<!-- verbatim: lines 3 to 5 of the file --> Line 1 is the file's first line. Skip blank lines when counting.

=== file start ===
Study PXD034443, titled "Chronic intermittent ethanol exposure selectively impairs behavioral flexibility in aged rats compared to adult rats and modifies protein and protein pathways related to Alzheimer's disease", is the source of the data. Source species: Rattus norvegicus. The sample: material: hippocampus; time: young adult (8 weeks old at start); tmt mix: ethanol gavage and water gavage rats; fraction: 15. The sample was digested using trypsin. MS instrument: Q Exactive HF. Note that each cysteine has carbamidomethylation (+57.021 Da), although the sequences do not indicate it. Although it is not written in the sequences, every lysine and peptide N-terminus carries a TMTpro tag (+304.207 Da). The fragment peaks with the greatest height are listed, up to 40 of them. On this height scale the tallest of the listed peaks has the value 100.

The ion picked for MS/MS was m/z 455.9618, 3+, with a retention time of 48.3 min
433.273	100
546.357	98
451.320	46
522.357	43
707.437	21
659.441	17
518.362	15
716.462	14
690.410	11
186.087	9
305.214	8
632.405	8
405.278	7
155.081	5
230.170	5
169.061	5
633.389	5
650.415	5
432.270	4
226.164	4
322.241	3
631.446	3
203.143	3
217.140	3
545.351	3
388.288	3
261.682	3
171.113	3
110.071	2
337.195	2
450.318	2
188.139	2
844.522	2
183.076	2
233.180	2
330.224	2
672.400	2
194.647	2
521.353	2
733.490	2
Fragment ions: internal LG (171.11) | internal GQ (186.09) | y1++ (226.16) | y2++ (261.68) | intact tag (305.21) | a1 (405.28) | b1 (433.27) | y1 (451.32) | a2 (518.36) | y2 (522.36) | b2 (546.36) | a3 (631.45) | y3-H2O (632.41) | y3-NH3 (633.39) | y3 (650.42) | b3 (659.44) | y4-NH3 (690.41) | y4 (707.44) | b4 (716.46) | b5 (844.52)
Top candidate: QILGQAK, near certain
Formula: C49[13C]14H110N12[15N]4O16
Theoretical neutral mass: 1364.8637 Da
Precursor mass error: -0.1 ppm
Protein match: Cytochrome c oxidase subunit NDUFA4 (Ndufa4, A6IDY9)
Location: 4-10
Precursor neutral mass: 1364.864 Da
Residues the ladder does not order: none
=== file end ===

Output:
433.273	100
546.357	98
451.320	46